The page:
Imperial Tower by Adrian Smith + Gordon Gill Architecture
Adrian Smith and Gordon Gill Architecture present their design for the winning proposal of Imperial Tower which they hope will be the Mumbai’s tallest skyscraper with 116 stories.
From the Architects:
At 116 stories and 400 meters tall, Imperial Tower was designed to be the tallest building in the city and a prototype for Mumbai, a densely developed but mostly low-rise metropolis whose urban future revolves around tall residential towers.
The softly curvilinear form of this tall, elegantly slender tower is aerodynamically shaped to “confuse the wind,” minimizing the negative effects of wind action on the tower. Wind vortex shedding is also mitigated by the north- and south-facing sky gardens, which break up wind currents around the tower. The sky gardens also provide unprecedented access to light, views and connection with the natural world that are unprecedented in Mumbai.
Imperial Tower will also offer the most spacious and luxurious residences in Mumbai. The 76,272- square-meter tower includes 132 residential units of between 195 and 1,115 square meters, along with serviced apartments of between 72 and 252 square meters. All of the upper-story condominiums offer breathtaking views of the Arabian sea.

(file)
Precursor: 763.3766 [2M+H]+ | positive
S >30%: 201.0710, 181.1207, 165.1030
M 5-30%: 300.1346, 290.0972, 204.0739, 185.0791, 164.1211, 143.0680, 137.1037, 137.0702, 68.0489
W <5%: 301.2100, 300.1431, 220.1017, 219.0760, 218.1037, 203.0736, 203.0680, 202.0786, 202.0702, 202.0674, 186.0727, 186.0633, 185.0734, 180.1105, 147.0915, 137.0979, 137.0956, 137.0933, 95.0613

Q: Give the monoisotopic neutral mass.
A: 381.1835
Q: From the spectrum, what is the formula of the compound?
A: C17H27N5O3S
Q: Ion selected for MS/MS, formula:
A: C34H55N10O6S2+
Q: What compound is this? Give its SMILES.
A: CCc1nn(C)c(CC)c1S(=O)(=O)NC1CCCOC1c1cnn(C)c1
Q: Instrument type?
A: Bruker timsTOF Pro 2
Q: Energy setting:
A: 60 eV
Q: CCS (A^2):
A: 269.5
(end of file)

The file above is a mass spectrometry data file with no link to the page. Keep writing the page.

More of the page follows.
Architecturally, the exterior wall provides a strong visual contrast with the heavy masonry cladding of most surrounding buildings. The exterior wall is highly sustainable, blocking heat gain and diffusing direct sunlight in the hot and humid climate of Mumbai.
The sustainability of Imperial Tower is also evident in its treatment of water, one of the area’s most precious resources. Water from mechanical systems is collected and treated as greywater; rainfall is also collected for re-use by the units. High-efficiency mechanical systems, a green-wall podium and the use of native plants in the landscaping and sky gardens also adds to the project’s sustainable performance.
AS+GG is also exploring a plan for kitchens and bathrooms to be pre-fabricated, possibly at a nearby mini-factory that would train a new local workforce.